The “M” Word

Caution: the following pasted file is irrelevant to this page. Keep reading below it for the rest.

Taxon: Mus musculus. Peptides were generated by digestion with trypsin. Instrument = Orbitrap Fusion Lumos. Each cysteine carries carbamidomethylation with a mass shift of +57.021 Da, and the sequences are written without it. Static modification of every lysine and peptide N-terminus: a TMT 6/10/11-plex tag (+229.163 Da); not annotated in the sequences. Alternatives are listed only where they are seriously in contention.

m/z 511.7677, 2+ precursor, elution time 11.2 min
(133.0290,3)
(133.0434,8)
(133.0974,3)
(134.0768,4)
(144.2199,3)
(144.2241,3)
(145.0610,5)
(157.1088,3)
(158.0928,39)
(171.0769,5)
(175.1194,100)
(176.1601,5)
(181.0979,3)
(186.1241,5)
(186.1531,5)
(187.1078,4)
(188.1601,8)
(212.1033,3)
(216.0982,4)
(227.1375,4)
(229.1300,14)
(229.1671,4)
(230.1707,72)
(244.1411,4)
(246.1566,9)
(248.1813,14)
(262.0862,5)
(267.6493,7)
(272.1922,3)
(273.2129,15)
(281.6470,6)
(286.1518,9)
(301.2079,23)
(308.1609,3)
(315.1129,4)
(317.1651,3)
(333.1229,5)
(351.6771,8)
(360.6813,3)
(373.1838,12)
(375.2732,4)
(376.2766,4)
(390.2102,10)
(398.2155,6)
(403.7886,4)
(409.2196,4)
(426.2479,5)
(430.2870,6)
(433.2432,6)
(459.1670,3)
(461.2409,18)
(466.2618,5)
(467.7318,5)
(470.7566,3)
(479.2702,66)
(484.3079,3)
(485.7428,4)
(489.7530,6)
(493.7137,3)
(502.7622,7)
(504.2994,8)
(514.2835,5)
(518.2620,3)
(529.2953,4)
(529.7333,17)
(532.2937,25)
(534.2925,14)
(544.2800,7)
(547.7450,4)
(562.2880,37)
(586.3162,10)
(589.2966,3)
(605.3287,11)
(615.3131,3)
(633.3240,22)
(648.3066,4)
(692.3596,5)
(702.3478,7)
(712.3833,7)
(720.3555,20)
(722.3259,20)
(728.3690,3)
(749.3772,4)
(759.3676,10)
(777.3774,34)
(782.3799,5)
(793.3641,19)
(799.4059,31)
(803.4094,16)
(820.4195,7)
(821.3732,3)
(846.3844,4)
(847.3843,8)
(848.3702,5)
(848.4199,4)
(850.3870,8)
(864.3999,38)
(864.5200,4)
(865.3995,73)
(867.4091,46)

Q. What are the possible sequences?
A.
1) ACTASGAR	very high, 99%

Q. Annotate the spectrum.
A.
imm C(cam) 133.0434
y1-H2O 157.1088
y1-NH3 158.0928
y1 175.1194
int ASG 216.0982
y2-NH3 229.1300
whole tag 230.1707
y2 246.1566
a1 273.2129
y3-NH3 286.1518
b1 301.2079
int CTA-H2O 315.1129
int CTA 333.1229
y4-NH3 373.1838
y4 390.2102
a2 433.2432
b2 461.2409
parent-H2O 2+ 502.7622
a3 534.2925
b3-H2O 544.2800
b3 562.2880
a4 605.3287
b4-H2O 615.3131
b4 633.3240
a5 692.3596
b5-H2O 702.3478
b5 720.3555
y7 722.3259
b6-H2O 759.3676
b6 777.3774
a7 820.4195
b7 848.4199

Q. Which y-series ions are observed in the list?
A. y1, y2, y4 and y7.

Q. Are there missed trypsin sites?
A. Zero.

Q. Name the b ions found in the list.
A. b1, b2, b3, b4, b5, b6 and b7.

In 1998 the Western Canadian Conference on Human Sexuality approached Mirror Theatre to provide their closing keynote. Monologues are to theater what transcriptions are to traditional qualitative research. Long, drawn-out pieces are static and boring, and too much personal testimony can seem self-indulgent, regardless of the content. Mirror Theatre told the organizers that the performance would be a series of vignettes on a variety of aspects of human sexuality and would conclude with audience participation. The final scene, which was, a personal testimony, indicated the intensity of the taboo. The improvisation was the catalyst, helping the actress to recall and to feel comfortable in relating her story. When moving into improvisational scenes for data exploration, one must have one or more members be observers, to record the details of the scene. Having a recorder frees the improvisational Actors/researchers/teachers to enter into the present, knowing that others will record what they found to be of significance.